Building the Sydney Opera House
Discover the Sydney Opera House as a triumph of pure (technical) imagination that seamlessly bridges architectural design and the practicalities of construction. Through a talk, panel discussion and virtual reality experience, we’ll explore shop drawings, concrete castings, formworks, telescopic arches and moving cranes. You’ll also have an opportunity to view the exhibition The People’s House: Sydney Opera House at 50.
Even after 50 years, the World Heritage–listed Sydney Opera House is renowned for its ‘unparalleled and seminal design and construction’, and the building remains one of the most ingenious and fascinating, yet obscure, architectural works of the 20th century.
Thanks to recently discovered documents and 5,000 shop drawings produced by Hornibrook – the Australian contractor responsible for realising the Opera House’s iconic sails – held in the collections of Museums of History NSW, it’s now possible to illuminate the exact procedures and awe-inspiring methods employed in the prodigious construction of the sails, built 1963–67.
This event has emerged from a multi-year research project led by Paolo Stracchi at the University of Sydney, Luciano Cardellicchio at the University of New South Wales, and Paolo Tombesi at the Swiss Federal Institute of Technology in Lausanne. Through new three-dimensional animations and virtual reality simulations, you’ll be transported back to the Sydney Opera House construction site. Here, architects, engineers, builders and carpenters from all around the world joined forces to transform Jørn Utzon’s vision into a built masterpiece.
Where: Sydney Opera House
When: December 7th, 5.30pm – 8pm
TIckets: General: $15 / MHVSW Members $12
Booking: MHVSW website
Drinks | 5.30pm–6pm
Talk | 6pm–6.45pm
Talk on Sydney Opera House construction, with emphasis on the Museums of History NSW collection and original drawings.
Paolo Stracchi and Luciano Cardellicchio
Panel | 6.45pm –7.05pm
Jennifer Whyte, Ian Travers, Luciano Cardellicchio and Paolo Stracchi
Legacy |7.05pm –7.25pm
Paolo Stracchi and University of Sydney Master of Architecture students
Virtual Reality Experience |7.25pm –8pm
Through two virtual reality simulations, attendees of the event will have the opportunity to experience two key scenes of the Sydney Opera House’s construction.
The first simulation is a 360-degree immersive experience of the formwork systems adopted for the casting of the 2,400 concrete segments that form the spherical sails.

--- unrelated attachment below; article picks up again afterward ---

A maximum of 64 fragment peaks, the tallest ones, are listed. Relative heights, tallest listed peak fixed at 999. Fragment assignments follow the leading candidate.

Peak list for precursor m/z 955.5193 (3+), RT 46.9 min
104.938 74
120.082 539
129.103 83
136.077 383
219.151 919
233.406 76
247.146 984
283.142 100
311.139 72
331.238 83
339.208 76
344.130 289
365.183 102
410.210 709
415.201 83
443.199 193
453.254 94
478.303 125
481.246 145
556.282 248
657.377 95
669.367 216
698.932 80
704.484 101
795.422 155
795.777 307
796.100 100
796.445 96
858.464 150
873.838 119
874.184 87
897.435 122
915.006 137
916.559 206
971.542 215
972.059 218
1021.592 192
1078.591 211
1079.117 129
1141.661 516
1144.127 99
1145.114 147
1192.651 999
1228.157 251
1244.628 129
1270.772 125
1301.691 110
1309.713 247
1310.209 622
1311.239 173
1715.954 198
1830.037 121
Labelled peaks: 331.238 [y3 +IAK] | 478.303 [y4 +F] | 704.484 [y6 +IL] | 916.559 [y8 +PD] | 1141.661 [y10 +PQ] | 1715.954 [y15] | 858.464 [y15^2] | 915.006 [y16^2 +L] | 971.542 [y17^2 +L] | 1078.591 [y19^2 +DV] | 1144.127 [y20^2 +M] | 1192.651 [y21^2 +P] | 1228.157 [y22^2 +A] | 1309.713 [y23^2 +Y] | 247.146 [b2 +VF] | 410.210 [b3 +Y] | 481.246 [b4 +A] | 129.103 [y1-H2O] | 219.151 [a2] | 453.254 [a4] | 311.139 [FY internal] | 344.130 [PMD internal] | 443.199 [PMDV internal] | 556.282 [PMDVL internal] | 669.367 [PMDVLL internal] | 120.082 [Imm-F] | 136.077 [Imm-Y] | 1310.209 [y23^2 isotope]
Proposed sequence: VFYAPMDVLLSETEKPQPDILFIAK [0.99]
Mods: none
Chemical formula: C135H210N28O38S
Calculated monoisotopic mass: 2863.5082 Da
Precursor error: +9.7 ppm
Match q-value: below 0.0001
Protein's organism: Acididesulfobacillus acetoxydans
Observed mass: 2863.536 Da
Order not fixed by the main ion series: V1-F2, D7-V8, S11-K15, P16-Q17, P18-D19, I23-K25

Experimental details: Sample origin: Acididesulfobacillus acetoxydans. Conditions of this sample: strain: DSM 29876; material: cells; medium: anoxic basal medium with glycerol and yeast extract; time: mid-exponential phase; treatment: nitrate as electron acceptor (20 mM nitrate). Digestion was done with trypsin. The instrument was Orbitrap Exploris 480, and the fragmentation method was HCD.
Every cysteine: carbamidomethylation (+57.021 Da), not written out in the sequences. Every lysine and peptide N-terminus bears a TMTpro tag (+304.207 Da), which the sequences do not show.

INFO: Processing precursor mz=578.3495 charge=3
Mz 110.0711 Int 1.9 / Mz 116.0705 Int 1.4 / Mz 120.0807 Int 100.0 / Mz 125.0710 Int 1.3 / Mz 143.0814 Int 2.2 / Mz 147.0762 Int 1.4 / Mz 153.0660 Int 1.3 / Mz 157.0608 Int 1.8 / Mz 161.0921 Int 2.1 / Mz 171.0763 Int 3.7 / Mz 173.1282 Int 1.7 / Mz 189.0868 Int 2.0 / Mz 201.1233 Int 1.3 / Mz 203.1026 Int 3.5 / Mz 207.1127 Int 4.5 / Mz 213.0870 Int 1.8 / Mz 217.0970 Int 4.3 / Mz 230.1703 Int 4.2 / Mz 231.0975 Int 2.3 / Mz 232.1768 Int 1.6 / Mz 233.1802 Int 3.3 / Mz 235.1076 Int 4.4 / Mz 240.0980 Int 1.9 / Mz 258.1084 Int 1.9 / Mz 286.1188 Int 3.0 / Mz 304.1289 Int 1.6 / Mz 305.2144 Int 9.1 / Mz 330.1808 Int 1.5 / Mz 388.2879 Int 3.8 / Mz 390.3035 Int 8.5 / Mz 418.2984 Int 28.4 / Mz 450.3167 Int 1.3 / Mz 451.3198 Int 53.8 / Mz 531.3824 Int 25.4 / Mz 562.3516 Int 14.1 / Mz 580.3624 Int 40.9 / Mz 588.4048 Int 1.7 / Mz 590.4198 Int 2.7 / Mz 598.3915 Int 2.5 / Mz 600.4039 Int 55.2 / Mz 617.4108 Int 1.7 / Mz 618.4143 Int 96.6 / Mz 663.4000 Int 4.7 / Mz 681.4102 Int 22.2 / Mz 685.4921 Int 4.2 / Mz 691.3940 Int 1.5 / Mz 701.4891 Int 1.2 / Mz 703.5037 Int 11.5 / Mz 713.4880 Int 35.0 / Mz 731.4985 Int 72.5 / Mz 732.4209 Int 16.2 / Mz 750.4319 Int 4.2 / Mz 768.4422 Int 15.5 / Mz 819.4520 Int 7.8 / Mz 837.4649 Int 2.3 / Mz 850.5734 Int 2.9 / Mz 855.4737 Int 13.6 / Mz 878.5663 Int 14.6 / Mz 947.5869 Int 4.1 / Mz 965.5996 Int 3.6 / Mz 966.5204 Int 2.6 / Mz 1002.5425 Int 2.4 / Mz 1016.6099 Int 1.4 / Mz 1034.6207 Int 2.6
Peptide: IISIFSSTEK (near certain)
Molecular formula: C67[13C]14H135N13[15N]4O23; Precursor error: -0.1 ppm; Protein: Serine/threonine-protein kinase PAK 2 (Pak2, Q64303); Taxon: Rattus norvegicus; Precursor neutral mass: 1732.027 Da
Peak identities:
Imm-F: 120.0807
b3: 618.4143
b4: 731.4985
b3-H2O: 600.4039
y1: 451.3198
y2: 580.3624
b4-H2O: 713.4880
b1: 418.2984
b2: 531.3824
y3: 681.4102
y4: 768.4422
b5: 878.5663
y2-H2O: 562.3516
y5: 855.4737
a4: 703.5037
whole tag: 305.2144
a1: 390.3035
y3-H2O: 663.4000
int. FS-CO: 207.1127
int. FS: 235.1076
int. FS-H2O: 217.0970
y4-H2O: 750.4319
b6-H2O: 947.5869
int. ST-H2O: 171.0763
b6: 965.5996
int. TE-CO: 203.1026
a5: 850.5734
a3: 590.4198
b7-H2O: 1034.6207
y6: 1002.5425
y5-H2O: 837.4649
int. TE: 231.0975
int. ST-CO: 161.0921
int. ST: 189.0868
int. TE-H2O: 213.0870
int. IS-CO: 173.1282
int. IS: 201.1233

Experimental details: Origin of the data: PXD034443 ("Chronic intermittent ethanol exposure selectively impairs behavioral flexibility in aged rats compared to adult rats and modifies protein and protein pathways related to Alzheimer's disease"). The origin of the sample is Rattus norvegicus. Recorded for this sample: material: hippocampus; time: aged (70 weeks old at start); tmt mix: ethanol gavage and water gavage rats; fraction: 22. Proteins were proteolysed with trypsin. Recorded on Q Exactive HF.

The second simulation takes the user on top of the sails to witness the movement of the legendary telescopic arch and the installation of one of the concrete segments within the three-dimensional monumental giant puzzle forming the spherical roof.
Explore the exhibition The People’s House: Sydney Opera House at 50 after hours at the Museum of Sydney. The exhibition celebrates five decades of extraordinary performances and unforgettable moments at the Sydney Opera House. This year, we commemorate 50 incredible years of this architectural marvel that has become Sydney’s great civic space and ‘the people’s house’.
Paolo Stracchi is a senior lecturer in Architectural Technology in the School of Architecture, Design and Planning, University of Sydney.
Since 2020, he’s been conducting research on the technical documentation produced for the Sydney Opera House. This research has been published internationally and is the subject of his lecture in celebration of the 50th anniversary of the opening of the building.
Stracchi’s academic research on construction history has brought attention to the work in Australia of Italian master engineer Pier Luigi Nervi in collaboration with Harry Seidler, and the construction history of the Sydney Opera House. Stracchi received the prestigious Dr AM Hertzberg AO Fellowship in 2022 from the State Library of New South Wales for his research on the role of modern architecture in the development of NSW’s construction industry (1950–80).
Since 2020, Stracchi has also assumed the role of Program Director for the Master of Architecture program at the University of Sydney.